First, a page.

Many believe that the price of water is ready to skyrocket . . .

Australia’s comparatively dry climate makes irrigation essential for all forms of plant production, whether it be broad acre cropping, nurseries, market gardens or hydroponics. This, combined with a plentiful and cheap supply of water, has, many argue, made us rather casual in our habits of using and dumping irrigation water.

But over the last decade or so, much attention has focused on the problem of pollution of our waterways, such as the Hawkesbury and Nepean rivers near Sydney, or the Murray-Darling river basin in southern Australia, and the tide has started to turn. Many believe that the price of water is ready to skyrocket, to provide the funds needed for effluent treatment improvements, to help save our rivers. From this will follow the policing of growers to ensure no pollutants are dumped from their properties.

Peter Albery’s research, combined with visits to meetings of the Nurserymen’s Association and the Water Pricing Tribunal, confirmed that there was a need to act quickly. At the same time though, he could see that such action would have numerous trade-off benefits for the nurserymen themselves.

“I could see that we really needed a national accreditation scheme that would stand us in good stead all the way through these increased environmental requirements, while also bringing about an awareness that we are responsible,” Peter explains.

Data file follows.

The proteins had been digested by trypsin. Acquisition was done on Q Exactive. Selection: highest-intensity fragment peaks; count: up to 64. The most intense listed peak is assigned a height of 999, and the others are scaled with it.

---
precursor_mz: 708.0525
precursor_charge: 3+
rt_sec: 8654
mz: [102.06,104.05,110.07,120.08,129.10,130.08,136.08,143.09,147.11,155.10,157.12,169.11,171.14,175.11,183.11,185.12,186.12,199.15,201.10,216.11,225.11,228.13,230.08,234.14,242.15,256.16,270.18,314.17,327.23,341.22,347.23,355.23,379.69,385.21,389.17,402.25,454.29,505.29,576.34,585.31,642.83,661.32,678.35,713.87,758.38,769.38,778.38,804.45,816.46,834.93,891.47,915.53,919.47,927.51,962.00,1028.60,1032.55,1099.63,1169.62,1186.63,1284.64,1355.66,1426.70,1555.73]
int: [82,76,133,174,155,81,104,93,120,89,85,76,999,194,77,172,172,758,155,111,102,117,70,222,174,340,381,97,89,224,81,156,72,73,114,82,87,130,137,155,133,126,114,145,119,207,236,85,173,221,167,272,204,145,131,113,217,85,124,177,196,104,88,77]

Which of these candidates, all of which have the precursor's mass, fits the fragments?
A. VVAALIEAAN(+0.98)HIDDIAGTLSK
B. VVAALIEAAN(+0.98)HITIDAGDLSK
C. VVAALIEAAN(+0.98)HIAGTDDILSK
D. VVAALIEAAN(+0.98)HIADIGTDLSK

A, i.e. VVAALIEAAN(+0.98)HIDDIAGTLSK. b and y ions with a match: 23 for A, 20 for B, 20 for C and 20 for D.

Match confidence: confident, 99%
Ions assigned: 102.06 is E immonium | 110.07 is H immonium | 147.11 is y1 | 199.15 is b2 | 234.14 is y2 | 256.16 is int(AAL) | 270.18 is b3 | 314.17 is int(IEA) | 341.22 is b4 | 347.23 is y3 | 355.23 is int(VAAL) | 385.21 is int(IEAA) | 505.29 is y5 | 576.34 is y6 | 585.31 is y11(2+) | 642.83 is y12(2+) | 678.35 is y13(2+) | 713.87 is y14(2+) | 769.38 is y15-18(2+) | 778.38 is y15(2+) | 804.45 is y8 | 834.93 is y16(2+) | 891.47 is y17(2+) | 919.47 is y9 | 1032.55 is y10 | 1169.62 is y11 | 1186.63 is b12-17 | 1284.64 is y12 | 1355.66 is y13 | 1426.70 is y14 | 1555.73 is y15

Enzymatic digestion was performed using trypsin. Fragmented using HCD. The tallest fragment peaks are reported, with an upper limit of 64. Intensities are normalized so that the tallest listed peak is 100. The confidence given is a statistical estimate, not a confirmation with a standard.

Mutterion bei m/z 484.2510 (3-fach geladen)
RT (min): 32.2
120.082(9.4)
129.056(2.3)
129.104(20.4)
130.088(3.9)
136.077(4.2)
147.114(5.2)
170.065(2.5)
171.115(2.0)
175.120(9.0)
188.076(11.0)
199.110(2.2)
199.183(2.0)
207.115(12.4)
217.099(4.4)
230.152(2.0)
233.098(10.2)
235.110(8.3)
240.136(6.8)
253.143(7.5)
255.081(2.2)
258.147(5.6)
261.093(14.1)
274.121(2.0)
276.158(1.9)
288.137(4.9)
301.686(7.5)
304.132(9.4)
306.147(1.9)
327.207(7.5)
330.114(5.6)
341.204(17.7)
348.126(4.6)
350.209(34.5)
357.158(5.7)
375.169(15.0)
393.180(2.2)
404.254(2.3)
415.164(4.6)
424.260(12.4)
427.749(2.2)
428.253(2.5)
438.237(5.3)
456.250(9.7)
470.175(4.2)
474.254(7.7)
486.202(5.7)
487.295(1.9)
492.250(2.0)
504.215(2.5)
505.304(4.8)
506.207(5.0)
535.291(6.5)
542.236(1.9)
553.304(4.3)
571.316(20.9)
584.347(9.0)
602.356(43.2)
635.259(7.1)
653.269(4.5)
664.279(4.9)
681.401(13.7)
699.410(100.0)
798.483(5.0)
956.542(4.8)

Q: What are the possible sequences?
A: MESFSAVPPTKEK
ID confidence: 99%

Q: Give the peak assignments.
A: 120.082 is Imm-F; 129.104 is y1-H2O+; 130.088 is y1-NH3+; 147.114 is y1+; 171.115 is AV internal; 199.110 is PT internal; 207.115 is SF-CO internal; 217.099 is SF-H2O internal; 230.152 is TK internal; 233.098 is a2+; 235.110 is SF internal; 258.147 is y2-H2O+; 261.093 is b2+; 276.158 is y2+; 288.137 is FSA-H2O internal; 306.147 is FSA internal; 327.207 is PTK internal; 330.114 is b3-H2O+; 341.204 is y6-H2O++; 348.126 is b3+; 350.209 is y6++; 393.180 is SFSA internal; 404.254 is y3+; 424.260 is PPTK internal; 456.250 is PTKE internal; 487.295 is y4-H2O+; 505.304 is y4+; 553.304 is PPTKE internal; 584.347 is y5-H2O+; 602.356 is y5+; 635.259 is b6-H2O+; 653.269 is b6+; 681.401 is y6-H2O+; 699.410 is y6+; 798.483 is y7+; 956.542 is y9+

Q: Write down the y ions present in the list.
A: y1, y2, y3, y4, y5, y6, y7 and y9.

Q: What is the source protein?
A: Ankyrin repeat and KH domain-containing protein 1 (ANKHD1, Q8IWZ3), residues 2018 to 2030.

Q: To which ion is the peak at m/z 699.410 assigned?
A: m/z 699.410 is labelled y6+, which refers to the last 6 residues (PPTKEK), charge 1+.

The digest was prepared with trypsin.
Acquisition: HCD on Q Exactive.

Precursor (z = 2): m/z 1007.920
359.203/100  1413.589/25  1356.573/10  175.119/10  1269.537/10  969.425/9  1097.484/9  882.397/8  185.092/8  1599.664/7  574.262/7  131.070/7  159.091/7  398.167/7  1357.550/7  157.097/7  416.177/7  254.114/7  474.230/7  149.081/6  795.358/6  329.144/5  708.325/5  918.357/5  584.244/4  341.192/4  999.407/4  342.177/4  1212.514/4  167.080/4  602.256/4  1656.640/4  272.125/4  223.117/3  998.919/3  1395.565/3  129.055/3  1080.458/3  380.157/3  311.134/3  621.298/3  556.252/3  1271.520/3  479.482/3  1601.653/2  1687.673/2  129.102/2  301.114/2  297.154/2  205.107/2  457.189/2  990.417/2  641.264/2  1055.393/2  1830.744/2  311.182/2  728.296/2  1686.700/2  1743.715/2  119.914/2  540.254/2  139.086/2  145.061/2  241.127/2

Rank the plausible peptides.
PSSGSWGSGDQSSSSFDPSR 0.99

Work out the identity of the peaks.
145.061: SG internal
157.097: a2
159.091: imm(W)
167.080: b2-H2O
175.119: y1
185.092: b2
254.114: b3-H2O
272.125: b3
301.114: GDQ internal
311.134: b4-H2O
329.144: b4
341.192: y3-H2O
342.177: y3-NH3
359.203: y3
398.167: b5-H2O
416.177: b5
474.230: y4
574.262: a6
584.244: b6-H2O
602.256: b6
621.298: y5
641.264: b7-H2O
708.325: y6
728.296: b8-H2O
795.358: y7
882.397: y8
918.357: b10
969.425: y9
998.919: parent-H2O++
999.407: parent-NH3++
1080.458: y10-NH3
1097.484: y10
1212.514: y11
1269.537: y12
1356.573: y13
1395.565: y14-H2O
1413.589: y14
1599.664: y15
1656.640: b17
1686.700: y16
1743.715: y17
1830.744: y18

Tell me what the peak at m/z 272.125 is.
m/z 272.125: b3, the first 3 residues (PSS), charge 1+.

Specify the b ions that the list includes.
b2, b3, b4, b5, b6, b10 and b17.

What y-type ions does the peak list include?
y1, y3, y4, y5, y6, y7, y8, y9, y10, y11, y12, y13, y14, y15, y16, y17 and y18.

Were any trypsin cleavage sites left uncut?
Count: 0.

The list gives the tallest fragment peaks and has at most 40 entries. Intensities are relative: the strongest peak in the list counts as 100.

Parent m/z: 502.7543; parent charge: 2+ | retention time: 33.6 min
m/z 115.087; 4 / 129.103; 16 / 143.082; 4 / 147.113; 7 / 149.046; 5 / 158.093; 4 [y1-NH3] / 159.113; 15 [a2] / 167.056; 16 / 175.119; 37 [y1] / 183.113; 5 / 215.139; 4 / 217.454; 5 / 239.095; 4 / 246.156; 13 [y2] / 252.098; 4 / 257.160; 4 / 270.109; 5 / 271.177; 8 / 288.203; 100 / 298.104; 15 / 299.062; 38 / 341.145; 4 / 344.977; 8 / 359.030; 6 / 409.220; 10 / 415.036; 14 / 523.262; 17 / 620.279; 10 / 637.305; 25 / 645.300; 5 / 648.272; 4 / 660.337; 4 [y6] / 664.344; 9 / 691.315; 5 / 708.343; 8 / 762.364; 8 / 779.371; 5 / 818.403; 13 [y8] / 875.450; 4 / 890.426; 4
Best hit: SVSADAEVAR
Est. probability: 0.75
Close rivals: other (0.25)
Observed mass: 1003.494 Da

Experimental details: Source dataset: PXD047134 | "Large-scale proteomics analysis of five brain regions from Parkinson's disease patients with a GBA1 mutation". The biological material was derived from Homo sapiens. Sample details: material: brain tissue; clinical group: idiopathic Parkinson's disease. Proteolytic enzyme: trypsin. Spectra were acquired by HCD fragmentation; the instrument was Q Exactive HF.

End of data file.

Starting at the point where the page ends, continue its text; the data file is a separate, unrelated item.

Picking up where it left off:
“We as an industry that are promoting goods that are supposed to be for the environment, should make sure that our methods of production are also environmentally sound.

“The minute you start cleaning your act up, you have a better image, particularly if it’s a national scheme and it can be used as an advertising point. In the same way hydroponic growers, if they had accreditation, could use it as an advertising point.”

The issue of industry image is one that is often raised in discussions of hydroponic produce marketing. Developing a positive environmental image can translate into higher sales, since these days consumers are more environmentally aware and ‘chemical conscious’ than at any time in the past. While there have inevitably been some critics among nurserymen about an accreditation scheme, most see it as a positive move for their industry reputation.

So what are the mechanics of the scheme? In terms of reducing water run-off, the basic tennets are collection, treatment and ultimately, re-use. Effective collection of water demands an impervious ground layer such as black poly plastic, concrete, asphalt or bitumen. Gravel and weed-mat do not fit the criteria, since they are not impervious and so water and pesticides can still leach through them.

In order to contain and treat the nutrient-rich water that runs from the plant pots, a holding dam is required. This must be of a capacity to cope with the highest run-off levels of the nursery during times of heavy irrigation, and should be as impervious as possible and fitted with sediment traps. A secondary dam a short distance away, connected by further sediment traps, is also desirable. This enables the water to be filtered from one dam to the other without the use of expensive filtration equipment. The sediment traps themselves are essentially biological filters, which use rocks, gravel and plants to remove as many nutrients and pollutants from the water as possible.